Nov 13, 2011

Broviac 101

TPN is a great thing ... Manny basically slept through the night.  It was amazingly wonderful. 

The day was uneventful (like I like it). We discovered that surgery is scheduled for 9:45 Monday morning.  If all goes well (like we expect it to), we MIGHT be able to go home Monday evening.  Thanks for the prayers.   

Answering Questions (AKA Broviac 101):
I had a couple of people ask why we got the PICC when we need a Central line and also why do we still need the central line if we now have a PICC.  Great questions.  Here's my attempt to answer.

All of his doctors (here in Tampa and Gainesville) decided he needs a central line.  And we are going to get that on Monday - surgery time set and everything. BUT before then, he needs to be stable. They tried with IV but it wasn't happening and they realized he'd need to be on TPN likely to get stable. PLUS, he is
needing a LOT of blood tests over time and he has not a lot of veins. So the PICC makes sense in the short run just for all of this.

In addition, our experience has been that the PICC lines are easier to put in him than the regular IVs and less traumatic.  We are able to do it with light meds (not full sedation) and they have the ultrasound so they can truly see the veins.  They are also going into a bigger section of the vein (up high on the arm) and not on the wrist or hand like is typical of IV.  The IV nurse explained that due to his very very low tone, he has not really developed many veins that are usable.  And he has many "collateral" ones ... meaning his body is trying to make some but they are like dead ends with no blood. 

SO the real question is ... do we still need the broviac. Yes. We just don't have to have it by this Monday. The new PICC buys us some time. So there is no real reason that we HAVE to do the broviac now ... but since that was the plan, we are going to do that. In addition, if something were to happen to the broviac, there are apparently a lot better options of repair, etc. AND they told me that if something happened to the broviac, they can go back to a PICC temporarily IF the vein has been PICC free for a certain period of time. So they want to spare the precious few veins he does have.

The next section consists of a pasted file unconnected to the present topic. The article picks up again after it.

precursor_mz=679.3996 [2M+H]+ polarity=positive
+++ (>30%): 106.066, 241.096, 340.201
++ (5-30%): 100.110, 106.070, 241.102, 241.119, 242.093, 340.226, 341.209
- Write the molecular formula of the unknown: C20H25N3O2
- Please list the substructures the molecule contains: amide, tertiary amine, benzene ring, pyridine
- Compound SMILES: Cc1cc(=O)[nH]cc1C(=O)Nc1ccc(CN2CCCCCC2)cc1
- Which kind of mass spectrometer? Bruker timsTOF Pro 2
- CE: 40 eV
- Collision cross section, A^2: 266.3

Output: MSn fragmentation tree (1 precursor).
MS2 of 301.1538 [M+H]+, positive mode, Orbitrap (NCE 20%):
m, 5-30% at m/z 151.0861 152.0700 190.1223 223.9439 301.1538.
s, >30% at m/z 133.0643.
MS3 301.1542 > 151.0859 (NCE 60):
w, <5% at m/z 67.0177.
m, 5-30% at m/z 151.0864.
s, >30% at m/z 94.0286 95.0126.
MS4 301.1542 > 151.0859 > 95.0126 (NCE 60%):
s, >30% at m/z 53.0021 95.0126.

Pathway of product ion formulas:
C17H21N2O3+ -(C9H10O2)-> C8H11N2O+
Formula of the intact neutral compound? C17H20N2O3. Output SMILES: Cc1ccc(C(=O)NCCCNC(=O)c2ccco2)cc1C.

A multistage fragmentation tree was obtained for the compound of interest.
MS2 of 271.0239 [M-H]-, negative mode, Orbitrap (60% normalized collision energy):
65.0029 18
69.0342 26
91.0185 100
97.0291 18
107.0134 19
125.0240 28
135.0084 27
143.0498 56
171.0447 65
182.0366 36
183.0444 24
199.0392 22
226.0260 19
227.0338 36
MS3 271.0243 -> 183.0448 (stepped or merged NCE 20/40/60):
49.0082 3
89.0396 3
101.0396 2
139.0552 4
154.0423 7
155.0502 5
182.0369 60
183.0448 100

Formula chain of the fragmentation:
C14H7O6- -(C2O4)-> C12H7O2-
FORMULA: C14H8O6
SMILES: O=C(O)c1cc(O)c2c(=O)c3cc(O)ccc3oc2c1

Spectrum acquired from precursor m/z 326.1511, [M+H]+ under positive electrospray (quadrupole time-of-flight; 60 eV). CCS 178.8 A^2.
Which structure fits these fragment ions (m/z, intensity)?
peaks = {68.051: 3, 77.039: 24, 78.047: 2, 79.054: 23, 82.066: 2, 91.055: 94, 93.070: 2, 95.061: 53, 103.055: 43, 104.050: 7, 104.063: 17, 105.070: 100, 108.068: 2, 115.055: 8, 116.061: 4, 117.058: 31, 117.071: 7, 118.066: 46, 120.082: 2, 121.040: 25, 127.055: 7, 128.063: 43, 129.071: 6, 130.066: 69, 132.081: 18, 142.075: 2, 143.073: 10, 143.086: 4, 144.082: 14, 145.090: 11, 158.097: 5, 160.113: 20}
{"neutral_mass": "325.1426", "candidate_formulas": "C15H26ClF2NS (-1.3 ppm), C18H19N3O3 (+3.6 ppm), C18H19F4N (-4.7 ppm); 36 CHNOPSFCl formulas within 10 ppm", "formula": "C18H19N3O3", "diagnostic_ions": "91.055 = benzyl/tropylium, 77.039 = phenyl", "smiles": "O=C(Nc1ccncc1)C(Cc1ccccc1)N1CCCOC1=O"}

Right now, he has one good vein and 1 sorta OK vein. They used the good vein the first time and they are having to use the sorta good vein right now. They doubt this vein will hold up more than a couple of weeks. And the repair of THAT problem is HUGE (if it "blows" the vein) and we're in another emergent situation. And to define good vein ... they want at least 2 millimeters, bigger is better.  The OK vein is less than a millimeter.  There are no other veins in either arm that are even that big. 

Finally, this OK vein is sitting "on top" (PICC nurses word for it) of the artery.  She had a hard time making sure this went into the vein and not the artery.  So any kind of injury or infection to this vein would be very, very bad.  She insisted, "Do NOT go home with this PICC."  She knows just how precarious it is because it's clear on ultrasound.

So with all that ... he needs the broviac. Like I said, not necessarily this Monday but soon and why not do it while we're already here, he's finally stable and it's scheduled. 

I've also had questions about PICC versus Central line/Broviac again.  I'll do my best to explain (while I muse on while I went the PhD route and not the MD route):
PICC line goes into the arm.  It's like an IV but with IV, the fluids/meds are put right there in the tiny veins on say the hands, wrist, foot, etc. and it circulates through the body. With the PICC, it's put in the upper (bigger) section of vein and then this long catheter is threaded down and near the heart where it's circulated. Unlike an IV, you can also get blood out of this vein.  PICCs are fairly easy to put in.  The problem with it: it's very hard on that vein.  So for short term use, this is perfect.  
But for long term use (like Manny's), it's really not a good solution.  So they go to what's called a Central Line.  There are two main types of that.  A port ... that is completely under the skin.  To access it, there has to be a needle inserted into the skin and into the port.  (This is not a great option for him since he has daily access/usage of this.  A port is more often used for things like chemo where it's only periodically accessed.) 
The other main option is a Broviac.  It looks a lot like the PICC but it's in the chest.  The lumen is hanging out and it's "tunneled"  (I'll give you a picture of all this when we get it inserted and all will become clear.)  We have opted for the Broviac.  Even though it's hanging out of the body, we've gotten used to that with the g tube, then two lines with the GJ and then the one with the PICC ... since we've had him, he's had SOMETHING hanging out of his body.  (Yes, it's freaky looking!) 
The reason to do the Central line is this is a more stable, longer option.  It still has really high infection rates and clot issues, etc.  But seriously, if you've gotten to the point where this sounds like a good idea, that tells you a lot. 

No comments:

Post a Comment